Location

Seattle, WA

Start Date

1-1-1996 12:00 AM

Description

AC magnetic bridges offer a technique for continuous electromagnetic scanning of surfaces and lap seams of aging aluminum aircraft to detect material losses due to corrosion. AC magnetic bridges are particularly responsive to changes in conductance because nearly all the electromagnetic field generated is in contact with the sample as compared with conventional eddy-current devices where the high reluctance of that portion of the magnetic field not in contact with the sample has a tendency to mask the small portion of the field in contact with the sample. Further, the eddy-current technique masks the effect of the electromagnetic interaction with the sample through the requirement that the changes produced by changes in the sample be detected in series with the impedance of the eddy-current coil. This latter effect requires the use of relative high frequencies in conventional eddy-current devices. Use of the ac magnetic bridge (the bridge) solves all of these problems while providing the physical convenience of conventional eddy-current scans if such a scans were effective. The frequencies used for bridge operation are usually of the order of 100 Hz to 20 kHz and offer greater sample penetration than conventional eddy-current devices which usually operate well above this range. Further, ac magnetic bridges maintain their sensitivity to material loss at values of lift off of 20 mils or greater, well above the usual values of paint coating thicknesses.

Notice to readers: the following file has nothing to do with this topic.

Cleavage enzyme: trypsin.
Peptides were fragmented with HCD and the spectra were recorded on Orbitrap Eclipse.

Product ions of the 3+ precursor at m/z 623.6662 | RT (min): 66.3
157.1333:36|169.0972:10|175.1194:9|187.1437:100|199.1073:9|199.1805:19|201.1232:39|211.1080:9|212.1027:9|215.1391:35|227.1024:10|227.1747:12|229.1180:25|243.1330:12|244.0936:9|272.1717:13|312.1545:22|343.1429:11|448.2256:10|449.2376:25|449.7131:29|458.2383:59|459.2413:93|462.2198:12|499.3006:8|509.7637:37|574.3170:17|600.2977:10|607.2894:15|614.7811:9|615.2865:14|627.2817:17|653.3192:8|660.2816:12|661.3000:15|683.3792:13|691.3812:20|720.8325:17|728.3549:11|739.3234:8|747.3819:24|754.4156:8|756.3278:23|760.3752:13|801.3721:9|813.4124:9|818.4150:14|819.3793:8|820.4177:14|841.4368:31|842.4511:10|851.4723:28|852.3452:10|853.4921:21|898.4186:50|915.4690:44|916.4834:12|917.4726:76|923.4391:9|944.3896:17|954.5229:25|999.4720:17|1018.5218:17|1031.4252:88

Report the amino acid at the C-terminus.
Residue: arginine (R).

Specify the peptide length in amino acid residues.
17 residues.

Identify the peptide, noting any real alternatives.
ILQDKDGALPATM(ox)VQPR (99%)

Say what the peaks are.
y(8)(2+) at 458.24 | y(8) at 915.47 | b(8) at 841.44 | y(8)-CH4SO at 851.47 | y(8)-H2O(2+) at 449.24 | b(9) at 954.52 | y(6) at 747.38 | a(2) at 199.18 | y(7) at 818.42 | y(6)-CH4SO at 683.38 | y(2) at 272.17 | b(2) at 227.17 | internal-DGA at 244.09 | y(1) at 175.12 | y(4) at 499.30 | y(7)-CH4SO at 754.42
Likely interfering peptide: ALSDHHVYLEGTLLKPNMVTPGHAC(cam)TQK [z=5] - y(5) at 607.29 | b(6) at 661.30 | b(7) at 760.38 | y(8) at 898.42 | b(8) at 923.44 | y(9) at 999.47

Book Title

Review of Progress in Quantitative Nondestructive Evaluation

Volume

15B

Chapter

Chapter 6: Material Properties

Section

Corrosion

Pages

1733-1739

DOI

10.1007/978-1-4613-0383-1_226

Language

en

File Format

application/pdf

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Jan 1st, 12:00 AM

Improved Measurements of Samples Simulating Corrosion in Lap-Seams of Aluminum Aircraft

Seattle, WA

AC magnetic bridges offer a technique for continuous electromagnetic scanning of surfaces and lap seams of aging aluminum aircraft to detect material losses due to corrosion. AC magnetic bridges are particularly responsive to changes in conductance because nearly all the electromagnetic field generated is in contact with the sample as compared with conventional eddy-current devices where the high reluctance of that portion of the magnetic field not in contact with the sample has a tendency to mask the small portion of the field in contact with the sample. Further, the eddy-current technique masks the effect of the electromagnetic interaction with the sample through the requirement that the changes produced by changes in the sample be detected in series with the impedance of the eddy-current coil. This latter effect requires the use of relative high frequencies in conventional eddy-current devices. Use of the ac magnetic bridge (the bridge) solves all of these problems while providing the physical convenience of conventional eddy-current scans if such a scans were effective. The frequencies used for bridge operation are usually of the order of 100 Hz to 20 kHz and offer greater sample penetration than conventional eddy-current devices which usually operate well above this range. Further, ac magnetic bridges maintain their sensitivity to material loss at values of lift off of 20 mils or greater, well above the usual values of paint coating thicknesses.